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Books by and about 2020 presidential candidates
Crippled America,
by Donald J. Trump (2015)
Fire and Fury,
by Michael Wolff (2018)
Trump Revealed,
by Michael Kranish and Marc Fisher (2016)
The Making of Donald Trump,
by David Cay Johnston (2016)
Promise Me, Dad ,
by Joe Biden (2017)
The Book of Joe ,
by Jeff Wilser (2019; biography of Joe Biden)
The Truths We Hold,
by Kamala Harris (2019)
Smart on Crime,
by Kamala Harris (2010)
Guide to Political Revolution,
by Bernie Sanders (2017)
Where We Go From Here,
by Bernie Sanders (2018)
Our Revolution,
by Bernie Sanders (2016)
This Fight Is Our Fight,
by Elizabeth Warren (2017)
by Cory Booker (2016)
Conscience of a Conservative,
by Jeff Flake (2017)
Two Paths,
by Gov. John Kasich (2017)
Every Other Monday,
by Rep. John Kasich (2010)
Courage is Contagious,
by John Kasich (1998)
Shortest Way Home,
by Pete Buttigieg (2019)
by Michelle Obama (2018)
Higher Loyalty,
by James Comey (2018)
The Making of Donald Trump,
by David Cay Johnston (2017)
Higher Loyalty ,
by James Comey (2018)
Trump vs. Hillary On The Issues ,
by Jesse Gordon (2016)
Outsider in the White House,
by Bernie Sanders (2015)

Book Reviews

(from Amazon.com)

(click a book cover for a review or other books by or about the presidency from Amazon.com)

One Vote Away
How a Single Supreme Court Seat Can Change History

by Ted Cruz

(Click for Amazon book review)

Click here for 10 full quotes from Ted Cruz in the book One Vote Away, by Ted Cruz.
OR click on an issue category below for a subset.

BOOK REVIEW by OnTheIssues.org:

Ted Cruz can hardly contain his excitement over the prospect of a rightwing majority on the Supreme Court in his 2020 book One Vote Away: How a Single Supreme Court Seat Can Change History. Written before the death of Justice Ruth Bader Ginsburg and the appointment of Amy Coney Barrett, the title makes his point for him.

He proceeds to lay out a number of contentious issues where, from his perspective, the Court has the opportunity to either reverse past decisions, such as abortion rights, or continue further down the path he agrees with, such as overturning campaign finance laws. For those who would agree with him, he offers concise discussions about where the law has been and where he thinks it should be going. For those who disagree, it can serve as an examination of the conservative mindset, but it can also be infuriating because this is a polemic with no pretense at objectivity.

Cruz is certainly upfront about where he's coming from. On gun control he writes, "Social stability and human flourishing require the right to bear arms…" [p.41] On education he declares, "I believe that school choice is the defining civil rights struggle of our time." [p.27] you can agree or disagree with such statements, but he is unequivocal in declaring how he's going to examine the issue.

In other places, though, he can be misleading if not downright dishonest. His discussion of the Citizens United decision--which reversed decades of law in removing limits on corporate spending on political campaigns--distorts the debate by pretending that opposition to it turns on whether "corporations are people" or "money is speech." His chapter on crime offers his opinion that the exclusionary rule--that illegally obtained evidence is not admissible in a criminal trial--is "designed only to protect the guilty." [p.139] In fact, it is designed to deter law enforcement from illegally obtaining evidence by rendering it useless.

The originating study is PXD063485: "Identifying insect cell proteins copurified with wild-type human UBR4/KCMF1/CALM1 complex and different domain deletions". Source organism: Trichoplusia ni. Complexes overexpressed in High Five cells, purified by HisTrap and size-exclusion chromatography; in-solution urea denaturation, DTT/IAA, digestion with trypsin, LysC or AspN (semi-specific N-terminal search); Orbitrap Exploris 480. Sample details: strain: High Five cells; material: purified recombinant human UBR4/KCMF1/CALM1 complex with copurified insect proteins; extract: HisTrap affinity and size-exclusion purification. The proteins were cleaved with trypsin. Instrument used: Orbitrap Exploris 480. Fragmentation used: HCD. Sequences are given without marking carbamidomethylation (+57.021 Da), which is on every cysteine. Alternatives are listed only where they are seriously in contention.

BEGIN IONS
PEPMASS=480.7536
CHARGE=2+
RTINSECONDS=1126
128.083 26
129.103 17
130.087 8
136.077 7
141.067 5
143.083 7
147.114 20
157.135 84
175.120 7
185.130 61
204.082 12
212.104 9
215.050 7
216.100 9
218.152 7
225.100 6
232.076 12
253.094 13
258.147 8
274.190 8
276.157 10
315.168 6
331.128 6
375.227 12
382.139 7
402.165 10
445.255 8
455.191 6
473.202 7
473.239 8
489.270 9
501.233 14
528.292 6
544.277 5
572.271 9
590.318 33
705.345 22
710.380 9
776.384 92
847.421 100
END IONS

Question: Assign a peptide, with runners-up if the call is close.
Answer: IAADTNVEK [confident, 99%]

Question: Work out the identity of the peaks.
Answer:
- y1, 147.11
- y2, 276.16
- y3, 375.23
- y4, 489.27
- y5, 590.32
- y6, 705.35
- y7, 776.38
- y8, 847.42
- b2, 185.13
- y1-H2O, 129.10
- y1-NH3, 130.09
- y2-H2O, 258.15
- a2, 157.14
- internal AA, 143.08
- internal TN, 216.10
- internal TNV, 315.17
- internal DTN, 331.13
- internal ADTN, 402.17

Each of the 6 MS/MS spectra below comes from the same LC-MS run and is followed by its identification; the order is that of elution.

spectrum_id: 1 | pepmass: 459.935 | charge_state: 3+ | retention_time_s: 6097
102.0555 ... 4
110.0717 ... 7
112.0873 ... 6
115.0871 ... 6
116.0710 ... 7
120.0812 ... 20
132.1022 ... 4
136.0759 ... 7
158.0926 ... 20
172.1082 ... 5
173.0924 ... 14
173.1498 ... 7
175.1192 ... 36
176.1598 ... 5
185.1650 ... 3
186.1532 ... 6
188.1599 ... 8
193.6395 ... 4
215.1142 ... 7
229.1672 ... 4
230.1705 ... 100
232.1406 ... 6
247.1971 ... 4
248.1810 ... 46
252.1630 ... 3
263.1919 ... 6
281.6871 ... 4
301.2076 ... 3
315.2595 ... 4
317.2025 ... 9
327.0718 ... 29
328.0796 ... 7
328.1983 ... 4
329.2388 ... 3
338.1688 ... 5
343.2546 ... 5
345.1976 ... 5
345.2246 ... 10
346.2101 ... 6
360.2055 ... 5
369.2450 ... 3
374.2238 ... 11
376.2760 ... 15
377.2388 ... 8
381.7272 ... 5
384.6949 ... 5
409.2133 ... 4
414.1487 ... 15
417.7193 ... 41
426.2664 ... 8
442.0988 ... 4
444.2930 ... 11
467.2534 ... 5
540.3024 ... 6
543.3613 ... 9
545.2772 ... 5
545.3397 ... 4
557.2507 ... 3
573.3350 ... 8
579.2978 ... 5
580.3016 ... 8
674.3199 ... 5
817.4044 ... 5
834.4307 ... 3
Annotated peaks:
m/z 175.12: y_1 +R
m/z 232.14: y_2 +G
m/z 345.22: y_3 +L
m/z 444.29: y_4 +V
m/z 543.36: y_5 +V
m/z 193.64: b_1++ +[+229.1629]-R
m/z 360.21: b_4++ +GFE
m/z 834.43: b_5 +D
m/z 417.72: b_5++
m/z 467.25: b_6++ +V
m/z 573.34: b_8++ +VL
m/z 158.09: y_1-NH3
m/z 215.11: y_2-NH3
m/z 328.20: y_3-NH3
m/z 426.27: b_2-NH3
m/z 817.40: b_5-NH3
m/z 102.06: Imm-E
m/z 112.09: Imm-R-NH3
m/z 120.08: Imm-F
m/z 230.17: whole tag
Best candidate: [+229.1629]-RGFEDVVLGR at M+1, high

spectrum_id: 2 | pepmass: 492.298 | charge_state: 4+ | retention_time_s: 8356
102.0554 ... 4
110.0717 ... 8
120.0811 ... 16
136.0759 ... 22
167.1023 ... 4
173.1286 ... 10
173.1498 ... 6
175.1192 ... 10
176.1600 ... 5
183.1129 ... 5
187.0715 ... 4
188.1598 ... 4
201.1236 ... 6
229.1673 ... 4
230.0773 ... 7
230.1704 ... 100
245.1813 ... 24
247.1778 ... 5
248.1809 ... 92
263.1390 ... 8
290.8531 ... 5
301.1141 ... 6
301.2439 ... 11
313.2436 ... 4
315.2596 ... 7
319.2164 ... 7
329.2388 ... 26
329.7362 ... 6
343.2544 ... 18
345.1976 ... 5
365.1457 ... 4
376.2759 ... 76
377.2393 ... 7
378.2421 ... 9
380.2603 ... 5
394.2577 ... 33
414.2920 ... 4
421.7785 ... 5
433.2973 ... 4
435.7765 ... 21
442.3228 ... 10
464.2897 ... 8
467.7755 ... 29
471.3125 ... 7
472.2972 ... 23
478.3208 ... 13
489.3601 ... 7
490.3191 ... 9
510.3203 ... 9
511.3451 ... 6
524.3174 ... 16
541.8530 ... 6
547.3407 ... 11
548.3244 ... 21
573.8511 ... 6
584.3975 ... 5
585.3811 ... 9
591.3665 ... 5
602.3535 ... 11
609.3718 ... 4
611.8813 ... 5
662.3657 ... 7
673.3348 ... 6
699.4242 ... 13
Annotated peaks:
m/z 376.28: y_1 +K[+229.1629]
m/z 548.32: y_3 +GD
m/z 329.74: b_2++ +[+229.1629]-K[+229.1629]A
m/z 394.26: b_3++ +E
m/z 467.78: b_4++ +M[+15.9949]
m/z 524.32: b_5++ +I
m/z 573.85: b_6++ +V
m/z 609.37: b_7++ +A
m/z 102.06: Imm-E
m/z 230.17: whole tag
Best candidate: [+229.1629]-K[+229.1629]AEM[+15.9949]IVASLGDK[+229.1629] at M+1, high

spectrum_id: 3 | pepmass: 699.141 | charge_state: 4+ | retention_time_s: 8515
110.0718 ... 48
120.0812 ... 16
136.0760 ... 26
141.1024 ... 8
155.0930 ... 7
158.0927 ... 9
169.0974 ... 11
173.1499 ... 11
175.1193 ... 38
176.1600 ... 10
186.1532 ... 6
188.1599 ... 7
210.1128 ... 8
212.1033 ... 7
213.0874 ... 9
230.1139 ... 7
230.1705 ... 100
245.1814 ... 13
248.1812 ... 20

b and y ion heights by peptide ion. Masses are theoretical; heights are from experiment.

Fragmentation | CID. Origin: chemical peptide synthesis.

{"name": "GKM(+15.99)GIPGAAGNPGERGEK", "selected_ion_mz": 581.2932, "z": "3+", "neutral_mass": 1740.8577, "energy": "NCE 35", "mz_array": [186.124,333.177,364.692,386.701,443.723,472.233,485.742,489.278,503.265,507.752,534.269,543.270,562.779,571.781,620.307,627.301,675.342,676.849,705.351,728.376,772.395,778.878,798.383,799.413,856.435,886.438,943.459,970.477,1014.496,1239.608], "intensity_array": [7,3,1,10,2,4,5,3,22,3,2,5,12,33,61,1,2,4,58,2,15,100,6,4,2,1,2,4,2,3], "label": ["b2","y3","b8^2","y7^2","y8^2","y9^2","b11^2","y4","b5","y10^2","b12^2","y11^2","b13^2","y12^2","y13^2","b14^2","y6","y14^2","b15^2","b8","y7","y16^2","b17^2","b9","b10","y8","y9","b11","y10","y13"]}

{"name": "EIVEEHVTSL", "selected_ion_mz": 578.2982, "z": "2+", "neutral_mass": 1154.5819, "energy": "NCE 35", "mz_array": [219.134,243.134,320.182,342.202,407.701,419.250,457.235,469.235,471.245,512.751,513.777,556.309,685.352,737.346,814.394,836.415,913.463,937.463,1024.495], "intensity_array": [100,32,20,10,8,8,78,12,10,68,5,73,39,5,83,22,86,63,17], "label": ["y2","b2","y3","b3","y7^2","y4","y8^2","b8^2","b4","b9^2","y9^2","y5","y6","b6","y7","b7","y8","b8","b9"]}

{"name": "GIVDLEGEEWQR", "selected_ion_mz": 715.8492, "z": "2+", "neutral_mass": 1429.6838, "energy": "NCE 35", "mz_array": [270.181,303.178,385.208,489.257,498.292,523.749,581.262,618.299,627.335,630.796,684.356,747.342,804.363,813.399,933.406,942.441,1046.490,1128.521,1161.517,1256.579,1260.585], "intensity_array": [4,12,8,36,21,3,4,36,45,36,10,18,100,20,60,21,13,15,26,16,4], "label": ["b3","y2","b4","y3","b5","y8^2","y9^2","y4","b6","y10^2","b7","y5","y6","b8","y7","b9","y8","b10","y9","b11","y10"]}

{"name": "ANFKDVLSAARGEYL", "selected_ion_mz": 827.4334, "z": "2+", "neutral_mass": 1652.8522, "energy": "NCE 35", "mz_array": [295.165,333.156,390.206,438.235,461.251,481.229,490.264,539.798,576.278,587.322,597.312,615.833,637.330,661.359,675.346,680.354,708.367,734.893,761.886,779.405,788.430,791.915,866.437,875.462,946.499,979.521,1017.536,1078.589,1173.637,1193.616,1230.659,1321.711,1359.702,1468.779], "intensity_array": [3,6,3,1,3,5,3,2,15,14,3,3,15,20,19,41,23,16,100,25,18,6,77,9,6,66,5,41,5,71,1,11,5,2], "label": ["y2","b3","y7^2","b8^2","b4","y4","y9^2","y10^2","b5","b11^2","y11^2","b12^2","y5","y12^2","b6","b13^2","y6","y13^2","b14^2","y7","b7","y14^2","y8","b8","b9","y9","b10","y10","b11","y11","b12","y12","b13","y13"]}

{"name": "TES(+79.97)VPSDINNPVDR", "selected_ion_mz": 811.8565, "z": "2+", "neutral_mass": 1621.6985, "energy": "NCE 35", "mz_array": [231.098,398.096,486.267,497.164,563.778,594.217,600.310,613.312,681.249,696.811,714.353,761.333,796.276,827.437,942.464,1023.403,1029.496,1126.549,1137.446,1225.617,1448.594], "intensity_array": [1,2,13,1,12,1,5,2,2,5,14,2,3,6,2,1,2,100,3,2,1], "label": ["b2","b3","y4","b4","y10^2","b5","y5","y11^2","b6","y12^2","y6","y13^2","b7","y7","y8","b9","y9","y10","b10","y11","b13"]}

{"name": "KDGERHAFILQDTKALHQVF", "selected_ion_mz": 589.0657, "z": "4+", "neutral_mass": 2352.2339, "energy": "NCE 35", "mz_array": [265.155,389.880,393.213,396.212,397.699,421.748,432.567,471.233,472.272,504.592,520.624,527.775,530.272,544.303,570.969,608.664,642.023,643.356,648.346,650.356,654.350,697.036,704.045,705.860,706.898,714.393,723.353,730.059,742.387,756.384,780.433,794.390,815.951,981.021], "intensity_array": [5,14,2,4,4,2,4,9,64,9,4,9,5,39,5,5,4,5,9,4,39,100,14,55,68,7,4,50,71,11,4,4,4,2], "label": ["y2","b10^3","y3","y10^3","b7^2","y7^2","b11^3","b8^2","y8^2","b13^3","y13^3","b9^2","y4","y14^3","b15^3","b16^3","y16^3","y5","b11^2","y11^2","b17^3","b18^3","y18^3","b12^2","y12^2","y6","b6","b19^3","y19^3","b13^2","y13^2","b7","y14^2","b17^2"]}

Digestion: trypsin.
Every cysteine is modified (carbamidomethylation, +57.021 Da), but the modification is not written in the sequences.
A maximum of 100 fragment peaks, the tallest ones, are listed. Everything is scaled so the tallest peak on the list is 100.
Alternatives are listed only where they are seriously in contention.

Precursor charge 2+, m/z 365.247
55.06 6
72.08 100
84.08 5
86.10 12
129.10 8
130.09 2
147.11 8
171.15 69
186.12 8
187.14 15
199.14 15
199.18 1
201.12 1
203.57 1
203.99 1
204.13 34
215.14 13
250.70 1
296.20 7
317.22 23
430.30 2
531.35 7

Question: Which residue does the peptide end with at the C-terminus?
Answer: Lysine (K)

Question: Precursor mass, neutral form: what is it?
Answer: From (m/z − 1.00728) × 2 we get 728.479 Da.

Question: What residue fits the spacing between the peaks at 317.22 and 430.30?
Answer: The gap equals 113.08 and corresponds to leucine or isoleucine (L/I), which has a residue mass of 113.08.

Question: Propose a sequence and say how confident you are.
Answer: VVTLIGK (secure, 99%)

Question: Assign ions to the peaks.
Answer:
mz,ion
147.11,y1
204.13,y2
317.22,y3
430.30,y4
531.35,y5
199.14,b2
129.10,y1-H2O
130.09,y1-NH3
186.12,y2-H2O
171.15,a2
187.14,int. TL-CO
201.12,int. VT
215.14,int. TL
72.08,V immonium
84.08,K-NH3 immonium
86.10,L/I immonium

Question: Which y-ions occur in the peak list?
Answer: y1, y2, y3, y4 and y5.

Along the way Cruz offers some biographical notes from being smitten upon first meeting his wife-to-be to his reaction at being booed at the 2016 GOP convention after telling delegates to "vote your conscience" instead of unambiguously endorsing nominee Donald Trump. He reveals that he later turned down an offer to be on the Court because he didn't want to stay out of policy and political fights, "I want to lead them." [p.xx]

He concludes by claiming that Republicans have been "absolutely terrible at judicial nominations" while Democrats "bat nearly 1.000." This would no doubt be news to Mitch McConnell who used the 2016 presidential election to refuse to even consider President Barack Obama's appointment of Merrick Garland and then, just weeks before the 2020 election, rushed through the Amy Coney Barrett nomination. Cruz's point is too many Republican judges refuse to adhere to what Cruz would call a strict constructionist view and his opponents would call a rightwing agenda.

The politicized fight over judicial appointments shows no sign of letting up. Cruz's book succeeds in making the case from his side of the aisle.

-- Daniel M. Kimmel, editor, OnTheIssues.org, June 2021

 OnTheIssues.org excerpts:  (click on issues for details)
    Supported Born-Alive Abortion Survivors Protection Act.
    Exclusionary rule designed only to protect the guilty.
    In just world, teacher's unions would support school choice.
Foreign Policy
    Transnational institutions chip away at US sovereignty.
Government Reform
    Our current campaign system is, frankly, stupid.
Gun Control
    Jurisdictions with strict gun control have high crime rates.
Principles & Values
    Rejected Trump offer of Supreme Court appointment.
    Smitten from the moment he first saw his future wife.
    The left reads Establishment Clause as hostile to religion.
    Republican judges who change shift to the left.

    Click for quotations from other sources by:
  • Ted Cruz

The above quotations are from One Vote Away
How a Single Supreme Court Seat Can Change History

by Ted Cruz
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